NAIROBI, Kenya (CNN) -- A high-level Kenyan delegation has agreed with the International Criminal Court to set up a tribunal by July 2010 to prosecute those who instigated last year's devastating post-election violence.
Residents of a Nairobi slum shout during clashes between two rival groups in January 2008.
Failing that, the government in Kenya will refer the case to the court's prosecutor to take over. The delegation, in a signed agreement with chief prosecutor Luis Moreno Ocampo, also agreed to provide the court with a report on the current status of investigations and prosecutions so it can carry out "preliminary examinations" of the case.
The violence that erupted in Kenya following a disputed election in December 2007 nearly tore apart an African country once considered an island of peace in an otherwise troubled region that includes Somalia.
Nearly 1,500 people were killed and hundreds of thousands displaced after the re-election of Mwai Kibaki. The opposition, led by Raila Odinga, and many independent observers, said the vote had been rigged.
Under pressure from abroad and the region, former U.N. Secretary-General Kofi Annan helped hammer out an agreement that led to a coalition government of all major political parties.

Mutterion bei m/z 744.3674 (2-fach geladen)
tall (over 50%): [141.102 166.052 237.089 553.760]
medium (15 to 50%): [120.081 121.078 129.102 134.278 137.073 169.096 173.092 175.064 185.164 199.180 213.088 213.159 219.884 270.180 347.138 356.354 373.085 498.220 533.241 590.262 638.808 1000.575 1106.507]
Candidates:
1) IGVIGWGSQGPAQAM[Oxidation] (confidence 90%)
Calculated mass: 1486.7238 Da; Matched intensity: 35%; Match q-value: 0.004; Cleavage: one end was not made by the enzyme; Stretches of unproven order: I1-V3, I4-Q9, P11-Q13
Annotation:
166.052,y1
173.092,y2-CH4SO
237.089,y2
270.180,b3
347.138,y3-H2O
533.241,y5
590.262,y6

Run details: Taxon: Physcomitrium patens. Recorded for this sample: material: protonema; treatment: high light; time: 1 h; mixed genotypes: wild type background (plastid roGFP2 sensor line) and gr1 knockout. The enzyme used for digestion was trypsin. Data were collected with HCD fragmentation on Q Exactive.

A key part of the deal was the forming of a tribunal to investigate and prosecute the leaders responsible for the violence.
Annan promised to hand over a list of suspects to the court, should the Kenyan government not form a tribunal. He gave August as a deadline. The court's agreement with Kenya now gives the government breathing room.
A U.N. special investigator, in a report issued in June, called for the resignation of top Kenyan officials and sweeping changes in the country's security forces to end reported unlawful killings by police nationwide.
The report called for the resignation of Kenya's attorney general and the immediate replacement of the police commissioner. It also said Kibaki should publicly acknowledge his commitment to ending unlawful killings by police.
The Kenya government expressed its "deep displeasure" and "grave concern" with the report, saying it impinged on the country's sovereignty.
The U.N. investigator also advocated creating an independent civilian police oversight body, and said the International Criminal Court should investigate violence after the 2007 election. He urged the government to create a witness protection program as well.
Many analysts who follow Kenya think the next general election in 2012 has a significant chance of descending into violence, should key government reforms not be put in place.